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Doug Michaels was a patient at Elmhurst Hospital whose weight was hindering his recovery from an injury. Here, he tells you how he began his weight-loss journey in his own words.
Hello, my name is Doug. I’m 31 years old, 5-feet, 9-inches tall and once weighed 337.7 lbs.
As embarrassing as it was for me to see that number on a scale, today that’s a number I’m actually very proud of because I’m never going to see that number again when I step on my scale. Here’s why.
My weight loss journey started by accident, or should I say, with an accident. I’m a village employee, and on a late September day I was in a 6-foot-deep hole repairing a water main break when my worst fear came true.
I heard a couple of people yell, but it all happened so fast. A chunk of the street broke off and fell six feet — straight onto my lower back. With extreme pain came extreme embarrassment. It took three men to help me out of the hole due to my size.
I was rushed to Elmhurst Hospital. From that moment on, my life has never been the same. After a night full of X-rays, cat scans and MRIs, I was sent home with pain medication and the thought of back surgery in my near future.
Instead of going the surgery route, I asked if I could try physical therapy. After a few weeks of being at home on bed rest, I went to physical therapy. The physical therapist gave me a 79 percent chance of returning to work. That crushed me. Right away I faced a 21 percent chance that I’d never be normal again.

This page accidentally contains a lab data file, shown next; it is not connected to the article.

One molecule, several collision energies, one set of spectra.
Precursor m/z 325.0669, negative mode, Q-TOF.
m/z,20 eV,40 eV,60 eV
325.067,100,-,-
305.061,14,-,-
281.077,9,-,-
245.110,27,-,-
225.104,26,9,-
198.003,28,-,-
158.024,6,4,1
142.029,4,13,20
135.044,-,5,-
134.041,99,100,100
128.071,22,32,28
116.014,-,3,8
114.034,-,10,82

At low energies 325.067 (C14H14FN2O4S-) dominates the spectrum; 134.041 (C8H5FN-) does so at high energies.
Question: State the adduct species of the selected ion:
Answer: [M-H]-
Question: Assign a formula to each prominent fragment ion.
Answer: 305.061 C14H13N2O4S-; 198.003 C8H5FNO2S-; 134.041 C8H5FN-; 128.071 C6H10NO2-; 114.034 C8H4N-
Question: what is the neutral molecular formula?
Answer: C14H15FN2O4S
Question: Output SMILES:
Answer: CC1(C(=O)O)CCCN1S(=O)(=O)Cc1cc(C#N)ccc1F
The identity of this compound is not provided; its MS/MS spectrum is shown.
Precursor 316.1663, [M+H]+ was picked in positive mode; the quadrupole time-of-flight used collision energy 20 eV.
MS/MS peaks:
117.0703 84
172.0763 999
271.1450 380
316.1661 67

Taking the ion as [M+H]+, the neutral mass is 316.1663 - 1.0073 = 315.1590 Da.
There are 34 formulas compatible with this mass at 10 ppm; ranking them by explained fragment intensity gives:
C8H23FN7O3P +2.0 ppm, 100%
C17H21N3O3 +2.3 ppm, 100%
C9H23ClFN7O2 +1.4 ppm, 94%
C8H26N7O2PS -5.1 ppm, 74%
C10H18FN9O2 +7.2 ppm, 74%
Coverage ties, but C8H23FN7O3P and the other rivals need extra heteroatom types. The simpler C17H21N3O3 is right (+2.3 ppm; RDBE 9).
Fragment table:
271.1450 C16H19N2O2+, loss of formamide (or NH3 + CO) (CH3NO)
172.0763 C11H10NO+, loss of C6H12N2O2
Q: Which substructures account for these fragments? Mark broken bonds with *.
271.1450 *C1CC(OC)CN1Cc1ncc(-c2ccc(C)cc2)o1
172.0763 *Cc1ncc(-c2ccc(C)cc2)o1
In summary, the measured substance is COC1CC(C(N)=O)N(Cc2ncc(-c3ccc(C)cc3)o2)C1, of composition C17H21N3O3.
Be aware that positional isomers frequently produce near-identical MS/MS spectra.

The very next session, I asked her what I could do to improve my chances of a full recovery. She told me to follow my exercises and think about losing some weight.
She gave me contact information for Heather Bautista, ND, CNS, LDN, a naturopathic nutritionist at Elmhurst Hospital. I thought about it for a week or two, then finally went over to her office just to say I checked it out (with zero interest in actually making an appointment). I got a questionnaire, and over the next few weeks I filled it out.
On Dec. 6, 2017, I met with Heather for an hour. She really opened my eyes. That night I went home and had a monster plate of spaghetti and meatballs. Why? I don’t know. My wife made it and I really don’t have an answer. I guess I was scared that this would be the last time I’d ever be full again.
Well, the next day we jumped into it. I started drinking strictly water, about 140-180 ounces a day. Boy was that hard, but it got easier over time. We started making everything homemade with no gluten, no dairy, no sugar and low carb. Sounds horrible, right? WRONG!!!
My wife and I started a Pinterest board with all types of recipes, apps, sauces, dessert (yes, I said desserts), smoothies, etc. All the recipes were either Whole 30, Whole Foods, Paleo or Keto. I post a lot of the recipes on Instagram.
“These ‘diets’ should not be viewed as diets, but more of a lifestyle change,” Bautista says. “All of these ‘lifestyles’ promote clean eating — cutting out processed foods and sugar while preparing our own foods with real ingredients.”